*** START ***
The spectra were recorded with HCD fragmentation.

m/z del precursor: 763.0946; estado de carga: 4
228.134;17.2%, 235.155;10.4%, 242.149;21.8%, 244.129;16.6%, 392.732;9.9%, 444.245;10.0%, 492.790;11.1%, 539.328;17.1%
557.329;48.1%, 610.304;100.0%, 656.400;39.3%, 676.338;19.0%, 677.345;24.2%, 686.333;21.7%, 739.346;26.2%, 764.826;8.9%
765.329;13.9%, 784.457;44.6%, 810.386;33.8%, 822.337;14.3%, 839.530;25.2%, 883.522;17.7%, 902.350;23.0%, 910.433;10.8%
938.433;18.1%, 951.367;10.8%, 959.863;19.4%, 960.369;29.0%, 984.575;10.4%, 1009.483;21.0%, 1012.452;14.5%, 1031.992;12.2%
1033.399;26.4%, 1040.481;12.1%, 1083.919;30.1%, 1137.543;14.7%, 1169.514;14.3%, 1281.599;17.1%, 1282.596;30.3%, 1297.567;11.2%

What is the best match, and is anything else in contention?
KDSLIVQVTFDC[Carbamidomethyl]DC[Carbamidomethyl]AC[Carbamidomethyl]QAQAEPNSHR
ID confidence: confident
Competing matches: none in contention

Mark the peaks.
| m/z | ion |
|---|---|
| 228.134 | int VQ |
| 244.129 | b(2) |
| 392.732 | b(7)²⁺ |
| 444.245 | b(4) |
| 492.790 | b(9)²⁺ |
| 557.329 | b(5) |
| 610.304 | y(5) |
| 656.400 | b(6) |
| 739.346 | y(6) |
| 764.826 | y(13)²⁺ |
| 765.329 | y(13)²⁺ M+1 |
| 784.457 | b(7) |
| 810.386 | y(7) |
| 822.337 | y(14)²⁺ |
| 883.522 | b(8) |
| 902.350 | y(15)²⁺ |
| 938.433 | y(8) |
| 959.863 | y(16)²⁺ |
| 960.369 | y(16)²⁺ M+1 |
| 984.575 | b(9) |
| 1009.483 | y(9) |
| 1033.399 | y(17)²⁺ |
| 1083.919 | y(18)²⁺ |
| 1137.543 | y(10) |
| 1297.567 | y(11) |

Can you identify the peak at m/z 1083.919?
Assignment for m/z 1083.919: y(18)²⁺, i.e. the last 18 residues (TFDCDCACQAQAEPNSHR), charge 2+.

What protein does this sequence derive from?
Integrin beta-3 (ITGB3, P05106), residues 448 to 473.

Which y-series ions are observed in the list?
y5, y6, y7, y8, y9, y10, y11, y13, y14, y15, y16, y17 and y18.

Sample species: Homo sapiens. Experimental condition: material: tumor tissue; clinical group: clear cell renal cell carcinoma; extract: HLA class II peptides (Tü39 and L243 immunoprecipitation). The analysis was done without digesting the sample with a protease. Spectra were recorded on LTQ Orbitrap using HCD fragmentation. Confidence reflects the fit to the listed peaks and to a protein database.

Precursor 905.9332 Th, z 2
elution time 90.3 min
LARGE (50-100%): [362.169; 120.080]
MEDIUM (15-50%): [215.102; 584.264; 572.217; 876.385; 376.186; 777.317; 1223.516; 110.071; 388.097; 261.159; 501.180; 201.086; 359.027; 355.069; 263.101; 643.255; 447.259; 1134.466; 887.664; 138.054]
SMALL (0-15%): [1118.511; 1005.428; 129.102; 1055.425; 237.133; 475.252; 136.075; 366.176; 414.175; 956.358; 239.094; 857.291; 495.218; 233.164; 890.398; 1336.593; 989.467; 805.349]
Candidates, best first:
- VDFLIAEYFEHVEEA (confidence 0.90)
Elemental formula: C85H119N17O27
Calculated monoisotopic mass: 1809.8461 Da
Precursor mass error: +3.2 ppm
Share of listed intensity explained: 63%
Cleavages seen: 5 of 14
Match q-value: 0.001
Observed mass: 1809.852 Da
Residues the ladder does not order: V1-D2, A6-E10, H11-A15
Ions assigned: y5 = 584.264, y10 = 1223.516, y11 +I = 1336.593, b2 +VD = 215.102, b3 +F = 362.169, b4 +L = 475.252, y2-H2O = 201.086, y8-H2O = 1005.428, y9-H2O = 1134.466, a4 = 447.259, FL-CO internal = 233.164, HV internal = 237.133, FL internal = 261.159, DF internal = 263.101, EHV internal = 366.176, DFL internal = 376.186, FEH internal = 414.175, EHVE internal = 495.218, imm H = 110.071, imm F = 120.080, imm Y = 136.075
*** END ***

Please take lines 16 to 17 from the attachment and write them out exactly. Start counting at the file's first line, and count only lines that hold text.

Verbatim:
| 244.129 | b(2) |
| 392.732 | b(7)²⁺ |